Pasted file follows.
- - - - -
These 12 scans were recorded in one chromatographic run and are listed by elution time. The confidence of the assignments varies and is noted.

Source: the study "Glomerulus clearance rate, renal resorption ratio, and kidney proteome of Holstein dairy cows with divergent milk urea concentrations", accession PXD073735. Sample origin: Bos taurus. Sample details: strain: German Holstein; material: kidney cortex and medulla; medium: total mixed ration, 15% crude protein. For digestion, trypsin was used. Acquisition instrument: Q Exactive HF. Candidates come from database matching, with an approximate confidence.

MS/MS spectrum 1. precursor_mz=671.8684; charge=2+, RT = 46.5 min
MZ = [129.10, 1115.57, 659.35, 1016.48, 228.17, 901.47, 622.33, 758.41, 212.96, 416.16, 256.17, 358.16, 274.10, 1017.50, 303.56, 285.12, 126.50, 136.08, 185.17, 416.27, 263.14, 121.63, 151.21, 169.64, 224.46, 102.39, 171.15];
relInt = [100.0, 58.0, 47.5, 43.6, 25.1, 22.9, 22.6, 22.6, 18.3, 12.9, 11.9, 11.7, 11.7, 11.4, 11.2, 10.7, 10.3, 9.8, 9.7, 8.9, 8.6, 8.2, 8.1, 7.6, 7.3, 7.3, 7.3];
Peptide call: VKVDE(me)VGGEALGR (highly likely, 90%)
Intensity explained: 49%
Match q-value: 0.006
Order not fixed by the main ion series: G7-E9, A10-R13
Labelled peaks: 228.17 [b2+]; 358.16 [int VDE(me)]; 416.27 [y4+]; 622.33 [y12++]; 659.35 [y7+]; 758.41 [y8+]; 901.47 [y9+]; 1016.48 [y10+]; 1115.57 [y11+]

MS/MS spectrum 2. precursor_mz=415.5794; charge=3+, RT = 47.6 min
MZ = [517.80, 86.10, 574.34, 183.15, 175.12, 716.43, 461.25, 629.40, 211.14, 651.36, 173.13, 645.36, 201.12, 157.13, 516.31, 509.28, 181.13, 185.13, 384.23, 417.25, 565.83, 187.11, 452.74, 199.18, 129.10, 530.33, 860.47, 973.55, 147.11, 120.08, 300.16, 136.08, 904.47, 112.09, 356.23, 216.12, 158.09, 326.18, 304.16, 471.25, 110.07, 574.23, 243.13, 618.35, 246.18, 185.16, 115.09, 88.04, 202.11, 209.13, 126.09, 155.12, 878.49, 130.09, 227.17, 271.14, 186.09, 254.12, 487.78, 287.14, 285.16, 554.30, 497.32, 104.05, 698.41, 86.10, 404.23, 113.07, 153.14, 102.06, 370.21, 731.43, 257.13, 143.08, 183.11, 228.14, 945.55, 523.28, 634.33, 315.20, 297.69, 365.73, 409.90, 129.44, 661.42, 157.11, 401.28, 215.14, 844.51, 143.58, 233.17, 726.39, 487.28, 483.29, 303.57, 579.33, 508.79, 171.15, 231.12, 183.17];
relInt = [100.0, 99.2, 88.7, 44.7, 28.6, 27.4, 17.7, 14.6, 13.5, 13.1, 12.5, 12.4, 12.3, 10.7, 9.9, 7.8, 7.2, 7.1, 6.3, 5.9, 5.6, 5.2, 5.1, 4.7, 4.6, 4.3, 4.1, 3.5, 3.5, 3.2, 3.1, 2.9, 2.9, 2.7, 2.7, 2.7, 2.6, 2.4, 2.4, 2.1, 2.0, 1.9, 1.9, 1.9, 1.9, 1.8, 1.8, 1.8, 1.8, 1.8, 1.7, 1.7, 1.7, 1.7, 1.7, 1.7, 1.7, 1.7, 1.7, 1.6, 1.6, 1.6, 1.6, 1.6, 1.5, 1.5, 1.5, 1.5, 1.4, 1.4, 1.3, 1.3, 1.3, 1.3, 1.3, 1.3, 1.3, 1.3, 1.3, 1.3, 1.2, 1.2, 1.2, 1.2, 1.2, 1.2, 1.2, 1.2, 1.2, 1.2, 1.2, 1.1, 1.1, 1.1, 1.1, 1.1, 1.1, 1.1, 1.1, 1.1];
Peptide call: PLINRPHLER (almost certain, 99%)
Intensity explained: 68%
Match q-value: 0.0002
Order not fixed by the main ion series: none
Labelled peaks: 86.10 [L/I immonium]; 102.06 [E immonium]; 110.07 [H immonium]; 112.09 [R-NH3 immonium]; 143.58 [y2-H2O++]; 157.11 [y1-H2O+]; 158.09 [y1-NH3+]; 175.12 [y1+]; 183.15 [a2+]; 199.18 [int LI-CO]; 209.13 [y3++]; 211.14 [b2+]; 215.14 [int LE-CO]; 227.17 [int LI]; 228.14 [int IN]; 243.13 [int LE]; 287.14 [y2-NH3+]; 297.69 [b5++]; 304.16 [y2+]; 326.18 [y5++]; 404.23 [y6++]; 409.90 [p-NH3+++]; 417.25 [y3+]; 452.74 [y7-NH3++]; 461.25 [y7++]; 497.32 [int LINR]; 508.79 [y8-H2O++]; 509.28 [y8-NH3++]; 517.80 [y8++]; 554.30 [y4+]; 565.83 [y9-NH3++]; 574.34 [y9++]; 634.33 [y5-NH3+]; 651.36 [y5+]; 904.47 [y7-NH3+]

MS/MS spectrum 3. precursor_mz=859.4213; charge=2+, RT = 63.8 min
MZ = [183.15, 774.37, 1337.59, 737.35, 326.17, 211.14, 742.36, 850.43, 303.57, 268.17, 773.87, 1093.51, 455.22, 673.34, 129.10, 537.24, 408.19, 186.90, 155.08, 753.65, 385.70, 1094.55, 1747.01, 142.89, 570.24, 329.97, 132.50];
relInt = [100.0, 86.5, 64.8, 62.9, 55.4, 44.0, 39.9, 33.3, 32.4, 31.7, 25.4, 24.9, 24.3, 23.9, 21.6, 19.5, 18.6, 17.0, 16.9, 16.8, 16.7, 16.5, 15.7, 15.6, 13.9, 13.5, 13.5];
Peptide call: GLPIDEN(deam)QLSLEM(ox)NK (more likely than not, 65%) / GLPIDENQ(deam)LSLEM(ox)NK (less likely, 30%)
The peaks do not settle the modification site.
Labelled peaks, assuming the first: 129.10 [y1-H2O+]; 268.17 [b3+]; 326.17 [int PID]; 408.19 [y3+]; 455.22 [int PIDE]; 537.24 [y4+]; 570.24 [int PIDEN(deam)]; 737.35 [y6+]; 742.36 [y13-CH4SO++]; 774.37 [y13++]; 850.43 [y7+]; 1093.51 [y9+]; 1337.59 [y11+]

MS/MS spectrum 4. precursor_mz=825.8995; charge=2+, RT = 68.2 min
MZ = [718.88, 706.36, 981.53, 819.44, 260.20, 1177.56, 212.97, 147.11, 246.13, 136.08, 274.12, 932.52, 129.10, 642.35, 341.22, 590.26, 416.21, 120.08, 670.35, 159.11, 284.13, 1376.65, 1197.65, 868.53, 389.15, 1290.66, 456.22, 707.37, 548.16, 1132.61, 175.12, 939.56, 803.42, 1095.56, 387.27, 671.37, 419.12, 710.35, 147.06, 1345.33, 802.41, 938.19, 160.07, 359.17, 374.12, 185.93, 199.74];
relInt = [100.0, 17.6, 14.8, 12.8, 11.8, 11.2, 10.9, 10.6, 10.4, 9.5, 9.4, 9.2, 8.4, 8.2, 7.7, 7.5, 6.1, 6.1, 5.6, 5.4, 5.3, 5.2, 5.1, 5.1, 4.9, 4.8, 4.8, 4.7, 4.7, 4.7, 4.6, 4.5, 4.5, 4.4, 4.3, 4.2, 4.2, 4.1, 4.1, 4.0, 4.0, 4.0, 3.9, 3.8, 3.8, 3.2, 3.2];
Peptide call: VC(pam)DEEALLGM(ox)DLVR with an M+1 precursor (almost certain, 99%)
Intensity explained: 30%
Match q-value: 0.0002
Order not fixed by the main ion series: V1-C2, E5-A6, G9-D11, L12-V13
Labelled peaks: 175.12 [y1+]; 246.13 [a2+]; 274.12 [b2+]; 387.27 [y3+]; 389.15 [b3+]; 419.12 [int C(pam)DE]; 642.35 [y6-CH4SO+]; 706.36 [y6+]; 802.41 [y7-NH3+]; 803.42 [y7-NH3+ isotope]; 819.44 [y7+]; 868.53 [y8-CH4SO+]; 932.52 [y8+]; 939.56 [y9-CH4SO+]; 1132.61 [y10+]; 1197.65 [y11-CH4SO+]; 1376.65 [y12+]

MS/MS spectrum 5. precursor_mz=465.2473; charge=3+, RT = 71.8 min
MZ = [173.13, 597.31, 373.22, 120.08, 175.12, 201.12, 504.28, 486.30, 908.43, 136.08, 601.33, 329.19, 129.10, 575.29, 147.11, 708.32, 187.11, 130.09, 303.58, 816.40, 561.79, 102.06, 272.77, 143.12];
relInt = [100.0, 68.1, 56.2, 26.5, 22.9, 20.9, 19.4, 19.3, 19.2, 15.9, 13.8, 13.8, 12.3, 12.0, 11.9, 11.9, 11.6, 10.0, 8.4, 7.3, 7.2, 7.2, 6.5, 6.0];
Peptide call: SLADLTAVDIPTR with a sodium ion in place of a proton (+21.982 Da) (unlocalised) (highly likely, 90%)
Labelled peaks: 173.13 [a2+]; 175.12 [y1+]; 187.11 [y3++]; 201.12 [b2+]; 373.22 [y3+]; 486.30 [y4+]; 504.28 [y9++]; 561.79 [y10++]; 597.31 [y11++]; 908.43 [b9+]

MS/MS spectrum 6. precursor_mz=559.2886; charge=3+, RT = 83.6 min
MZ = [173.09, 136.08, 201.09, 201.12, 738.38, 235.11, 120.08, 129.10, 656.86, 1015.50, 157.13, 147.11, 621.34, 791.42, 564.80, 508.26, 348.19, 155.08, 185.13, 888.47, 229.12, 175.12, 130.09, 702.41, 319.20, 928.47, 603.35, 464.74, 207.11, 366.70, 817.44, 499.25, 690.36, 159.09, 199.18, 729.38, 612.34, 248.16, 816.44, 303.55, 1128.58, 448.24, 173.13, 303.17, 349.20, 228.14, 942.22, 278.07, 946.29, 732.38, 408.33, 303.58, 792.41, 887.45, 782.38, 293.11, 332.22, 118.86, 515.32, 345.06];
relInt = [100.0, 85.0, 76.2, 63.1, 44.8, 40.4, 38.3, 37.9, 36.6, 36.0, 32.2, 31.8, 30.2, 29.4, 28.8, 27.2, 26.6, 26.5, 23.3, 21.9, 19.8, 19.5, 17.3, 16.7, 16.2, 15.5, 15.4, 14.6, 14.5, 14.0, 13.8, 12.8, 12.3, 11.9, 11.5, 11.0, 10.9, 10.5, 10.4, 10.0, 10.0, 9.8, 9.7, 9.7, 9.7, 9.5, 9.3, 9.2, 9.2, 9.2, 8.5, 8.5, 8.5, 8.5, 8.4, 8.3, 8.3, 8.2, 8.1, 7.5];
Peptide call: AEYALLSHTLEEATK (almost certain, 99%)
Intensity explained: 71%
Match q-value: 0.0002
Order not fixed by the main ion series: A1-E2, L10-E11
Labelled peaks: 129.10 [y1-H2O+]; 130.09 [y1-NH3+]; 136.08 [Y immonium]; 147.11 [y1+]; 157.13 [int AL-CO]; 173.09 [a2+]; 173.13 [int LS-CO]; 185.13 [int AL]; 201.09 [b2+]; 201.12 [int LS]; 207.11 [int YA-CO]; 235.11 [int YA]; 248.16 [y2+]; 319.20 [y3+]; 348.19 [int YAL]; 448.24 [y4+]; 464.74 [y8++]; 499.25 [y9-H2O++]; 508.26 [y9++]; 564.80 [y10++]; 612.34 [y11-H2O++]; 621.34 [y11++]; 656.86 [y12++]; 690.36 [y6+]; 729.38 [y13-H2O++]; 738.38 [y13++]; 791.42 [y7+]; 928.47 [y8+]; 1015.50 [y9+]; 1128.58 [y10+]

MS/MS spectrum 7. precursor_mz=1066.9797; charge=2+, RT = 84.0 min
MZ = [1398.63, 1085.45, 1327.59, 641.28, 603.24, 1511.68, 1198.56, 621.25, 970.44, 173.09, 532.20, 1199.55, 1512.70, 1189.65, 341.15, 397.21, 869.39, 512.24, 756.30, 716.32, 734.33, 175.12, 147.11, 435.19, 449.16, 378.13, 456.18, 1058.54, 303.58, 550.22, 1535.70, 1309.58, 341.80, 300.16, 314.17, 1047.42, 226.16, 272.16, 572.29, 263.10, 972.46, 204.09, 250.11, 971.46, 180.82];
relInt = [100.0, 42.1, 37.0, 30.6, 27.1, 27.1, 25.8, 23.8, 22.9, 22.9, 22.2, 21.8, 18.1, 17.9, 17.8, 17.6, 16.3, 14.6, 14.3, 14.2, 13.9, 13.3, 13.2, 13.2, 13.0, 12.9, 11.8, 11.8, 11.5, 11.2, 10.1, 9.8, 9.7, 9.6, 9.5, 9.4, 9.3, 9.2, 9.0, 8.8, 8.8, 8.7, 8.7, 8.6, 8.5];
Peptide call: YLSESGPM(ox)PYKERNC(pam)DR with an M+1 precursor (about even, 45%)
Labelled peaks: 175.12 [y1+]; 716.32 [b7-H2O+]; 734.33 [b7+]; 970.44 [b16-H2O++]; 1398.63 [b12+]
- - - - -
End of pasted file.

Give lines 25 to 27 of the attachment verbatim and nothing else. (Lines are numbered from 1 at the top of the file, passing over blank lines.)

MS/MS spectrum 4. precursor_mz=825.8995; charge=2+, RT = 68.2 min
MZ = [718.88, 706.36, 981.53, 819.44, 260.20, 1177.56, 212.97, 147.11, 246.13, 136.08, 274.12, 932.52, 129.10, 642.35, 341.22, 590.26, 416.21, 120.08, 670.35, 159.11, 284.13, 1376.65, 1197.65, 868.53, 389.15, 1290.66, 456.22, 707.37, 548.16, 1132.61, 175.12, 939.56, 803.42, 1095.56, 387.27, 671.37, 419.12, 710.35, 147.06, 1345.33, 802.41, 938.19, 160.07, 359.17, 374.12, 185.93, 199.74];
relInt = [100.0, 17.6, 14.8, 12.8, 11.8, 11.2, 10.9, 10.6, 10.4, 9.5, 9.4, 9.2, 8.4, 8.2, 7.7, 7.5, 6.1, 6.1, 5.6, 5.4, 5.3, 5.2, 5.1, 5.1, 4.9, 4.8, 4.8, 4.7, 4.7, 4.7, 4.6, 4.5, 4.5, 4.4, 4.3, 4.2, 4.2, 4.1, 4.1, 4.0, 4.0, 4.0, 3.9, 3.8, 3.8, 3.2, 3.2];